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Maple Syrup


Maple Syrup

Maple Syrup
© Denzil Green


Maple Syrup comes from the sap of sugar maple trees. Sugar maples are a member of the hard maples group, which includes others such as Black Maple, but it is primarily the sugar maples which are tapped for their sap (red or silver maples can also be tapped.) One tree can produce twelve gallons of maple sap a year, which seems like a lot, until you realize that about 40 US gallons (150 litres) of sap are needed to end up with one US gallon (3 3/4 litres) of Maple Syrup.

Sap is harvested in the early spring. To get a good run of sap, you need warm sunny days, and very cold nights. Taps are hammered into the trees, and buckets hung on the taps to catch the sap running out. The taps will be in the tree from the first major thaw, up until when the leaf buds open -- after that, the sap has a harsh, awful taste.

Maple Syrup is graded based on its colour and flavour. It is graded differently in the United States than in Canada, and some American states and Canadian provinces even have their own variations of grading systems. Generally, though, the highest grade (grade A) has a light colour, is made from the first sap runs, and has the sweetest flavour, making it good for table use. The middle grades have darker colours and are good for cooking or baking; the lower grades (grade C) are for commercial use.

Maple Syrup Cabin

Maple Syrup Cabin
© Paula Trites

Some will say that Canadian Maple Syrup is better than American, but frankly that's more wishful thinking than fact: Maple Syrup from New England is second to none. It is the Canadian Maple Syrup, however, which has shouldered its way onto grocery shelves in Britain next to the golden syrups and treacle. That being said, take with a large grain of salt the claims that Maple Syrup from one province or state is better than that from another: this is more home-town boosterism than it is scientific fact.

Maple Syrup in general may be overrated. North Americans are great fans of it, but more with lip service than their wallets, and probably because it's something home-grown rather than an imitation of a European original. But it is extremely sweet, and its flavour is so pronounced that you really can't use it in your baking as you would other syrups without its taste taking over. Many people in fact now think its flavour has been done to death, and just find cloying and annoying, but it's hard to say that out loud without getting jumped all over.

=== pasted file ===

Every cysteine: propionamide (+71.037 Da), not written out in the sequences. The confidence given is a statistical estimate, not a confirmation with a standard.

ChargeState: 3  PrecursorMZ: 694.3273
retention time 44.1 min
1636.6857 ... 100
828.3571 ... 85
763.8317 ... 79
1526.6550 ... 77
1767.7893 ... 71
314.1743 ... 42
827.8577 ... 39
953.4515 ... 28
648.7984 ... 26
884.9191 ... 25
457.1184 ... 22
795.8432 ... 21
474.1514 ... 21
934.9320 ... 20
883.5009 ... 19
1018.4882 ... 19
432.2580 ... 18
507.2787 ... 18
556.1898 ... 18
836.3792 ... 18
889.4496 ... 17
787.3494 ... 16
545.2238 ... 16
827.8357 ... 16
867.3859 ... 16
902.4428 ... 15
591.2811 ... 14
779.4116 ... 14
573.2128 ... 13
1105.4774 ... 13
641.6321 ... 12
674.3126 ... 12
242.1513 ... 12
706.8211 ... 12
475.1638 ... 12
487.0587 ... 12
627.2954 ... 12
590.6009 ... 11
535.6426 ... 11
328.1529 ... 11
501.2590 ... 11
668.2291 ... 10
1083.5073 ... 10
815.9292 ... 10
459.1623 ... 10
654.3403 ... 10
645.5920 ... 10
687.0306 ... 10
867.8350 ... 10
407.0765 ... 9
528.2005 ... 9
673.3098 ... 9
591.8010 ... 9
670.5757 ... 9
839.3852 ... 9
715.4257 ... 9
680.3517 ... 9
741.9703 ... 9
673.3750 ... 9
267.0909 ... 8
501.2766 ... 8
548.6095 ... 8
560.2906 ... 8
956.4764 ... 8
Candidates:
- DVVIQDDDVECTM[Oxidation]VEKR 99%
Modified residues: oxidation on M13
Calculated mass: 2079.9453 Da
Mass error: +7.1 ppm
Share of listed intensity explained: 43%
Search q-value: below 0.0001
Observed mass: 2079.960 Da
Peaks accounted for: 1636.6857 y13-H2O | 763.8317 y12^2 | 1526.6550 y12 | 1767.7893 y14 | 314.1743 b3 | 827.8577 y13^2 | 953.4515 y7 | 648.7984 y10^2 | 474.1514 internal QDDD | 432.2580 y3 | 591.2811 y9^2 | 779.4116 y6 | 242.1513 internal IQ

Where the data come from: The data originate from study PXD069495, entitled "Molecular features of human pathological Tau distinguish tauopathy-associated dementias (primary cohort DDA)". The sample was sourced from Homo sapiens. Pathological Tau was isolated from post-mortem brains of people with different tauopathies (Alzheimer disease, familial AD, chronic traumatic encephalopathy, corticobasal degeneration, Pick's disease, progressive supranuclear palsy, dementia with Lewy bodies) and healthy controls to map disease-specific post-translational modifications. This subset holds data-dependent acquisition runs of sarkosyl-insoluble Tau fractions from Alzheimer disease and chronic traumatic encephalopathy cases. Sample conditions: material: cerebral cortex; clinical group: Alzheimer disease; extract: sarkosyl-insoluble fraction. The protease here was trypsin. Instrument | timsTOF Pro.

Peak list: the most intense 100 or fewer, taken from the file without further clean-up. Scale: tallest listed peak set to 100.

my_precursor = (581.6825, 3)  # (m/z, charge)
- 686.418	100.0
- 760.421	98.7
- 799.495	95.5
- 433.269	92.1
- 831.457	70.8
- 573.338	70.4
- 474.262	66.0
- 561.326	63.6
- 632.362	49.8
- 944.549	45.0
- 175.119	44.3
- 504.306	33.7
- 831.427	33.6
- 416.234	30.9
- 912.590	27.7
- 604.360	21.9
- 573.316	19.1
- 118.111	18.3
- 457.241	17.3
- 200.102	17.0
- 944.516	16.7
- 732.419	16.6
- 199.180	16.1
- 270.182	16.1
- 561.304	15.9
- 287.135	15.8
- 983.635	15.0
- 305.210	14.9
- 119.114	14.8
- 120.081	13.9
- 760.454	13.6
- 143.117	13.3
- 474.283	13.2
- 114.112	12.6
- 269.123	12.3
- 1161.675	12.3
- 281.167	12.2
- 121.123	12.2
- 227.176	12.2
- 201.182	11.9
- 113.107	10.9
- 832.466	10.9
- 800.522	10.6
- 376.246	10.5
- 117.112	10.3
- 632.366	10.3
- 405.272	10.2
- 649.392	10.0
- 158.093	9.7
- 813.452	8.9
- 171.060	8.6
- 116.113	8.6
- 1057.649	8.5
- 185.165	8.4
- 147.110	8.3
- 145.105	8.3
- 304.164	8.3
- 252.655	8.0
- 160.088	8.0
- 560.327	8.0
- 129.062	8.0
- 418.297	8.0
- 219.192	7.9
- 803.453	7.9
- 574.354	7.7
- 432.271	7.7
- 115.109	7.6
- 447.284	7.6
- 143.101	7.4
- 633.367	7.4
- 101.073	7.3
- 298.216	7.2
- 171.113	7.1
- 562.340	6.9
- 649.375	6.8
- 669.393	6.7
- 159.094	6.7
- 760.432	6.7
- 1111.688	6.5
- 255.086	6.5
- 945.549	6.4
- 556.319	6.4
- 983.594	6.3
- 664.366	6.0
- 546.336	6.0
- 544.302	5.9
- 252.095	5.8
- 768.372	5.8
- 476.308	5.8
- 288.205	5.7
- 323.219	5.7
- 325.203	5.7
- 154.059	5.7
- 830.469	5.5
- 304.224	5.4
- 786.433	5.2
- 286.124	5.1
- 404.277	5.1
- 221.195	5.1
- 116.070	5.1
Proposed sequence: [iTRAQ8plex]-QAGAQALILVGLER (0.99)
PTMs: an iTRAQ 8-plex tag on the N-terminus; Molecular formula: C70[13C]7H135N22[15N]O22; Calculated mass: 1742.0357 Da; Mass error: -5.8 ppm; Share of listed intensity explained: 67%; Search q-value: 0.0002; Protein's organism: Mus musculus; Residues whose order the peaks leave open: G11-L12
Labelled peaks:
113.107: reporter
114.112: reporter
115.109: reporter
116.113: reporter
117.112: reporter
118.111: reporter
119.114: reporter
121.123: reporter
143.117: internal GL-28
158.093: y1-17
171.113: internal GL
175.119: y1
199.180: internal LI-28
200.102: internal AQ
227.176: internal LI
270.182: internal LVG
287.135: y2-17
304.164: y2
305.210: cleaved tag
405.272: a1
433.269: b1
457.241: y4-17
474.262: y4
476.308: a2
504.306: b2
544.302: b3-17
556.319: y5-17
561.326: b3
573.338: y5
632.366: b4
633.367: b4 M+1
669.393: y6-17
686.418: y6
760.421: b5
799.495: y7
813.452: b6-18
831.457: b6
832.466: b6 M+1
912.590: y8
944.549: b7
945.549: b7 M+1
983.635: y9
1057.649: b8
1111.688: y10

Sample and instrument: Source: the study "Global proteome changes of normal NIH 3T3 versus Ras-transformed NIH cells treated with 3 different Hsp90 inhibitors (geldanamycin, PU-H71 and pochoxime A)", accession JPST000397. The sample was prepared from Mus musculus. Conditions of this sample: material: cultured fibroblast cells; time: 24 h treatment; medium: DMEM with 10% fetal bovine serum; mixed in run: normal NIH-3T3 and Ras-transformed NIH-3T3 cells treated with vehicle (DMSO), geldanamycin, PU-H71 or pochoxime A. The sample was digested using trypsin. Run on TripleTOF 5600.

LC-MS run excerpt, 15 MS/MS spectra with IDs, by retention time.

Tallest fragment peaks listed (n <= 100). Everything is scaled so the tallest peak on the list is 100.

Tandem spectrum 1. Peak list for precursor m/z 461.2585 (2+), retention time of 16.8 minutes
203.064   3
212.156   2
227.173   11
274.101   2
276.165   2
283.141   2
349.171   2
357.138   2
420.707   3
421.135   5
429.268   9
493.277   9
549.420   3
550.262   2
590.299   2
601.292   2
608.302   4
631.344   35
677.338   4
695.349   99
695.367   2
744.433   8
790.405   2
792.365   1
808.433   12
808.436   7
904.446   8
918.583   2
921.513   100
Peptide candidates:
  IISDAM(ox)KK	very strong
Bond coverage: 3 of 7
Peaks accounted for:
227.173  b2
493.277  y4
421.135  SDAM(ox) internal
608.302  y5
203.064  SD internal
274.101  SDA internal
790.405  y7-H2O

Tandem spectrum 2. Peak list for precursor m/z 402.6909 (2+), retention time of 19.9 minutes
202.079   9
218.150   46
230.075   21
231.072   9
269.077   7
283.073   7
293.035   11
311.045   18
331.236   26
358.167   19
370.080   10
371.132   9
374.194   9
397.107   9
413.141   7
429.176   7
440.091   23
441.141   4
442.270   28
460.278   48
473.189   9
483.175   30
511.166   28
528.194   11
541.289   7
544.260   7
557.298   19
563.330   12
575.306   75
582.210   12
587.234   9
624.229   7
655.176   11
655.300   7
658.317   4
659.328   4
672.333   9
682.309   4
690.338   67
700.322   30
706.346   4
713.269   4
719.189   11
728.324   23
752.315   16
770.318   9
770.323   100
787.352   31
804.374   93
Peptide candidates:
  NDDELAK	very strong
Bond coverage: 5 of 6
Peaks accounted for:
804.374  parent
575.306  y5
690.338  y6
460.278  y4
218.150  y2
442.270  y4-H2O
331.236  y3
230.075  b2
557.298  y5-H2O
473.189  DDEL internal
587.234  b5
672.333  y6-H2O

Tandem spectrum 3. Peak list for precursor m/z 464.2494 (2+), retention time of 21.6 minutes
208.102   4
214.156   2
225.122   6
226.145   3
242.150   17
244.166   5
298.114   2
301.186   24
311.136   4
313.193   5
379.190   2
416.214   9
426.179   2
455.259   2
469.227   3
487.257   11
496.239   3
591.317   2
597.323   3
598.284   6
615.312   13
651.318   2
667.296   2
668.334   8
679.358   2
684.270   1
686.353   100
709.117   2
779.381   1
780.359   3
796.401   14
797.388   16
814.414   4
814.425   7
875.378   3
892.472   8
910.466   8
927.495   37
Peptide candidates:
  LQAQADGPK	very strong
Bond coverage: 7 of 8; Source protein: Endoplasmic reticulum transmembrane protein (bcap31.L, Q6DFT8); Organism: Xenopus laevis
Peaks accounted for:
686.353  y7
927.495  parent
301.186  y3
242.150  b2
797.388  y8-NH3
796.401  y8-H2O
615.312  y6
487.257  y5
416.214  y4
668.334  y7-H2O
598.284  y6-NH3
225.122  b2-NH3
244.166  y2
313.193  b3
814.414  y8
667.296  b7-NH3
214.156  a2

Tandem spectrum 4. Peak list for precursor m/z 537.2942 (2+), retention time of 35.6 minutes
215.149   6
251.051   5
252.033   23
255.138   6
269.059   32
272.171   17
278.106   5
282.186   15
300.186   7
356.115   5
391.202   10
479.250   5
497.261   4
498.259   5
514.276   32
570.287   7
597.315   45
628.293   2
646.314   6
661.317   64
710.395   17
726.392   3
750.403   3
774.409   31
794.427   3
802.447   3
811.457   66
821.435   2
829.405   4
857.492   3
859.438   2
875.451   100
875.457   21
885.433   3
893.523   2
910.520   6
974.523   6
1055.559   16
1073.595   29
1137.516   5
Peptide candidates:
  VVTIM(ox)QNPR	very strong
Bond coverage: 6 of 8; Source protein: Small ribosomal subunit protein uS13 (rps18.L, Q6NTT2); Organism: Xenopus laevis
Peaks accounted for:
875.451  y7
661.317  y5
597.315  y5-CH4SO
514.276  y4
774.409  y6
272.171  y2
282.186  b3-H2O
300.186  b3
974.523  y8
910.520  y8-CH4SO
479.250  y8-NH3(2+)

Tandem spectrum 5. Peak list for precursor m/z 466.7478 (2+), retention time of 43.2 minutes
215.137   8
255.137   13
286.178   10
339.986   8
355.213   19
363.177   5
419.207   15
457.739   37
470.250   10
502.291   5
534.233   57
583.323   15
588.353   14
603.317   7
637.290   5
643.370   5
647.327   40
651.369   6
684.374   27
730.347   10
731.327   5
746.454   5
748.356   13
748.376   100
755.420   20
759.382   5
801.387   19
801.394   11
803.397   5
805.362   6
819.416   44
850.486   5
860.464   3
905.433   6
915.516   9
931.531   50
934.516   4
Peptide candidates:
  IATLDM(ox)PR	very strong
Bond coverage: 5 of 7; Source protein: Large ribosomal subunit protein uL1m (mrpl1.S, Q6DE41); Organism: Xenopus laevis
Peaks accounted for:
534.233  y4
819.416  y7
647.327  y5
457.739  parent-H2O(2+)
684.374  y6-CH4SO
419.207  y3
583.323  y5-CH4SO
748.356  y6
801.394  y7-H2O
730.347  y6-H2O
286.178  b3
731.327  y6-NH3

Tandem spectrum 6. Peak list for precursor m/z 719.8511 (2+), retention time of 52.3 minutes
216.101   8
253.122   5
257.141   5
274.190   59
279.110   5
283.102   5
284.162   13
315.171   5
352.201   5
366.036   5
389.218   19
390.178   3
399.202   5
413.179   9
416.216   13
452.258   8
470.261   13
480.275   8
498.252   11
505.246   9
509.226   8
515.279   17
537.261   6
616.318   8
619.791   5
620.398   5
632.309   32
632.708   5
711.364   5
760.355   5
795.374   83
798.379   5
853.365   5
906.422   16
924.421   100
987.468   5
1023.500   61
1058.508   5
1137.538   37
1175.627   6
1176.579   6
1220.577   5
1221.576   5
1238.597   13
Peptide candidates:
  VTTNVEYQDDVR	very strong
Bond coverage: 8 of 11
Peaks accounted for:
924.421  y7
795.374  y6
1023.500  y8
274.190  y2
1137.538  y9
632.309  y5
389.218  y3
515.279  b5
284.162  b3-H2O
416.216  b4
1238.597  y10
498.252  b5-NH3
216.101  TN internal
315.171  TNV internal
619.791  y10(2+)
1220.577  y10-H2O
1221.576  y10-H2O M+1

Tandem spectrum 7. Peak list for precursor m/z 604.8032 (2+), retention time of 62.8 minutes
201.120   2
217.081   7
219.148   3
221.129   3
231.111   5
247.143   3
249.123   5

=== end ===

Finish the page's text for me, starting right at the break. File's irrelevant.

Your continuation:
As of 2004, 76% of the maple syrup produced in the world is produced in Québec. Of the rest, 18% is produced in America and the remaining 6% produced in the Canadian provinces of Ontario, New Brunswick and Nova Scotia. [1]

Initiation Maple Syrup is often made with Fenugreek Seed.

Cooking Tips

Maple Syrup is a syrup, so you can generally use it as you would another syrup. When using it as a substitute for other syrups in baking, though, bear in mind its distinct flavour, which you may or may not want to come through. Maple Syrup burns more easily than sugar.

Substitutes

1 cup (8 oz / 225g) of sugar plus 3 tbsp of water for every 3/4 cup (6 oz / 175 ml) of Maple Syrup


Equivalents

1 cup = 8 oz = 250 ml

Storage Hints

Refrigerate after opening; this will help prevent mould. If the syrup develops mould, discard the syrup. If the syrup crystallizes, place the tin or jar in a bowl of hot water until it liquifies again.


History Notes

Inside Maple Syrup Cabin

Inside Maple Syrup Cabin
© Paula Trites

Settlers in North America had two problems getting hold of a sweetener for their tables and for cooking. Sugar was well-known by then, but it was highly taxed. Plus, some people didn't want to buy a product created through slavery. As for that age-old sweetener, honey -- it wasn't available in North America as honey bees weren't native there. They were introduced later.


Settlers, though, weren't long in catching onto what the native North Americans used as their sweetener, which is Maple Syrup.

By the late 1800s, slavery had been abolished, and taxes on sugar were dramatically dropped, so sugar became cheaper than Maple Syrup, causing Maple Syrup's production and popularity to drop. Today, Maple Syrup is the luxury item, with production only 1/5th of what it had been in 1900. People really did prefer white sugar.

Literature & Lore

The sugar maple is used as a state tree by Vermont, New York, West Virginia, Wisconsin, and Canada.


"Pour on golden syrup of the maple, a jewel-like ambrosia, pale as wheat straw, refined to diamond purity, delicate as a sunbeam. Maple syrup on waffles literally to melt in the mouth. Maple syrup's not cheap. It never will be. So when you buy, be sure it's as good as you can get for your money." -- Paddleford, Clementine (1898 - 1967). Food Flashes Column. Gourmet Magazine. June 1950.

Sources

[1] Bain, Jennifer. The saviour of syrup. Toronto, Ontario, Canada: The Toronto Star. 22 March 2006.

See also:

Maple Syrup

Maple Butter; Maple Syrup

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Also called:

Aceraceae acer saccharum (Scientific Name); Sirop d'érable (French); Ahornsirup (German)

Citation

Oulton, Randal. "Maple Syrup." CooksInfo.com. Published 02 September 2002; revised 18 February 2011. Web. Accessed 12/14/2017. <http://www.cooksinfo.com/maple-syrup>.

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